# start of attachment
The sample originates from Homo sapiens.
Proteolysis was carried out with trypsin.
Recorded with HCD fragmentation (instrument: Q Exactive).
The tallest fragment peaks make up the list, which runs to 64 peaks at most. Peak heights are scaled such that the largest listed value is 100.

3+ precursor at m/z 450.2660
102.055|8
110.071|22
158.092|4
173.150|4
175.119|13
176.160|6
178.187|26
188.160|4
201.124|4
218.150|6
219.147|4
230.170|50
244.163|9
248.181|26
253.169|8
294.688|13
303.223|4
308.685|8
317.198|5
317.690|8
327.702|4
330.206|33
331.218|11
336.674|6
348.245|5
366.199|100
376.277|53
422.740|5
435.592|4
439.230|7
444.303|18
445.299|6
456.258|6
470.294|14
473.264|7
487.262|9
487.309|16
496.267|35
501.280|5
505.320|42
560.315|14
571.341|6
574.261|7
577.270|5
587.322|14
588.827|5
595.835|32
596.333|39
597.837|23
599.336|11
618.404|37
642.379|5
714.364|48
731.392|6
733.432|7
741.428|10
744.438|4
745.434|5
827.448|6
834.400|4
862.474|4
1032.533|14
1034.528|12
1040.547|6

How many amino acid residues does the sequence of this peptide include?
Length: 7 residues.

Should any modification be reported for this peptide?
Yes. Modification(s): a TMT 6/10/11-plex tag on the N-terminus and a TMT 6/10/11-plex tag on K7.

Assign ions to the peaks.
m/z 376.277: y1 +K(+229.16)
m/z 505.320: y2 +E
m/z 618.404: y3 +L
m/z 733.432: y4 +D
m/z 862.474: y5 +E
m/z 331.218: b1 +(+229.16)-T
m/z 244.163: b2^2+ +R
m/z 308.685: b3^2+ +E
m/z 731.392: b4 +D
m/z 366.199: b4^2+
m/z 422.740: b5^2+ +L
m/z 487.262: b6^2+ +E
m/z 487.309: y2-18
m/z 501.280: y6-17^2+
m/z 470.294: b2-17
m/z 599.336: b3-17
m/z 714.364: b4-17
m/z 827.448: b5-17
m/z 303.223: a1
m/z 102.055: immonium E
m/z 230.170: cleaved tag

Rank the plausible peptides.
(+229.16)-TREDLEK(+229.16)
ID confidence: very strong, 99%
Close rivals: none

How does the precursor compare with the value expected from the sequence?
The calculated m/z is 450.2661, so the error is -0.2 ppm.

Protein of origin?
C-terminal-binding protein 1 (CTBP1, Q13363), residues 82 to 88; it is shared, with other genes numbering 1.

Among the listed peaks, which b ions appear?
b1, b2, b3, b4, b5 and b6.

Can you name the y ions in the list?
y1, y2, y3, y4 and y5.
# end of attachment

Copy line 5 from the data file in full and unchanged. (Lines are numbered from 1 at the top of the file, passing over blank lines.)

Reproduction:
3+ precursor at m/z 450.2660